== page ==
The Yankee Institute and the Friedman Foundation offer a quick education on how school choice could not only cure what's ailing student performance, but make a big dent in state budget crises as well. How? Let us count the ways.
- The National Center for Education Statistics estimates the average per pupil spending in more cost efficient religious and independent schools at $4,600 -- a $2,000 savings when compared with per pupil spending at America's public schools.
- In spite of the fact that that public schools' per pupil expenditure has increased 22.8 percent in constant dollars over the last two decades, the average score of today's high school pupils on most standardized tests is lower than it was in 1977.
- Of the top ten states with the highest percentage increase in per pupil expenditures over the last twenty years, not one also appeared in the top ten for academic achievement.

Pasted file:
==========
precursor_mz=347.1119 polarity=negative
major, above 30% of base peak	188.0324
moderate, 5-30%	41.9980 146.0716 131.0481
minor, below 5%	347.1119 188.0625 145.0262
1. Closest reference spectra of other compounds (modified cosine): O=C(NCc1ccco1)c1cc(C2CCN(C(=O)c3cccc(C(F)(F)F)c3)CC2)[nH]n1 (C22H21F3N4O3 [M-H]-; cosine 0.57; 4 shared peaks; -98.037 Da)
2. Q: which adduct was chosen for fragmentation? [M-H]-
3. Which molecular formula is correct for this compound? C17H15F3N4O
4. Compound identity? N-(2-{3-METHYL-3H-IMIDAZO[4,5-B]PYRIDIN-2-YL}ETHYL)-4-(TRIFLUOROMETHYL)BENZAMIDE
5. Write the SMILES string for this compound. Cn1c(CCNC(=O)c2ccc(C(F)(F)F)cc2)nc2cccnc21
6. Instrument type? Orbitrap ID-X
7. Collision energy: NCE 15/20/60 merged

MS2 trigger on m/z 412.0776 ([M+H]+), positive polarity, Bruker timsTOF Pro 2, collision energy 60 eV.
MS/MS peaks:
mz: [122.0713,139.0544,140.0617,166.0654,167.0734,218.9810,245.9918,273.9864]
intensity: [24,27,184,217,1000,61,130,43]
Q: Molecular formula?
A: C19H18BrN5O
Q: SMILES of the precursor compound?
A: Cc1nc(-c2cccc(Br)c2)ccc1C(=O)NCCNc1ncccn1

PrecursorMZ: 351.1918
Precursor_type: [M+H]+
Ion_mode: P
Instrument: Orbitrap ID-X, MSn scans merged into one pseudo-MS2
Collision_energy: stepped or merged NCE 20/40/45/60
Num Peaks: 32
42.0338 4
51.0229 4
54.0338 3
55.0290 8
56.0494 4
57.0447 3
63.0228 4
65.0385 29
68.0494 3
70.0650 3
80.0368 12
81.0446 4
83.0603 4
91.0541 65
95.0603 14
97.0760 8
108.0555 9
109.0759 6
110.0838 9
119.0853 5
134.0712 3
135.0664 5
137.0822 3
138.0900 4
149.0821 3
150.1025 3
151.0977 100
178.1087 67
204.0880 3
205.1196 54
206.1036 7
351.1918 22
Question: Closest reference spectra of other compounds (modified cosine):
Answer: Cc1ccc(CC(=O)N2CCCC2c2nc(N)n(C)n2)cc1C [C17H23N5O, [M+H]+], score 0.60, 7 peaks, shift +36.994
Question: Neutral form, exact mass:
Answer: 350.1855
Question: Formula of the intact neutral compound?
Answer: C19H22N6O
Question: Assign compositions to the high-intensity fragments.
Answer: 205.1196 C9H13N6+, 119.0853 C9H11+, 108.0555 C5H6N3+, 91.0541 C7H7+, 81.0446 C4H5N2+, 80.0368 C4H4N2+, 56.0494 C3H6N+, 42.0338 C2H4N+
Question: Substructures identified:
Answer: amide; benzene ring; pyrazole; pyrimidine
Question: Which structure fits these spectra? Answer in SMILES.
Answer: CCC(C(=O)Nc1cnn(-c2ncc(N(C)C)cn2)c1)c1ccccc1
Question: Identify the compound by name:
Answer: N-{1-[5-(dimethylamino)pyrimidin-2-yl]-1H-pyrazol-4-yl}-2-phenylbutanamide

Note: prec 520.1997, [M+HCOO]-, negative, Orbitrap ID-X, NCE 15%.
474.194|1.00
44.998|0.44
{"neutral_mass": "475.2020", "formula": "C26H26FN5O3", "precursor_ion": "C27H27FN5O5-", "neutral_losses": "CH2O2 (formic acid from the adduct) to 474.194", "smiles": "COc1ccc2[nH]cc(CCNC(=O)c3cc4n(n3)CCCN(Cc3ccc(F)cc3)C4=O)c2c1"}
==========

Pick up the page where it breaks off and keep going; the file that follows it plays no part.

- Public school staffing is notoriously bloated, especially in the cities. In Washington, D.C., for example, only half the people on the District of Columbia Public School payroll are teachers.
- [Teachers'] union-crafted work rules and promotion criteria are typically blind to such productivity related issues as competence, dedication, and innovation.
This school-spending problem is one the Thomas Jefferson Institute stumbled on in its annual budget analysis of Fairfax County in Virginia:
'Net overspending' has totaled $321,652,852 and the total overspending by the county during this period was only 16.8 percent of the total, or $54,125,080, while the school system accounted for 83.2 percent, or $267,527,772. (emphasis mine)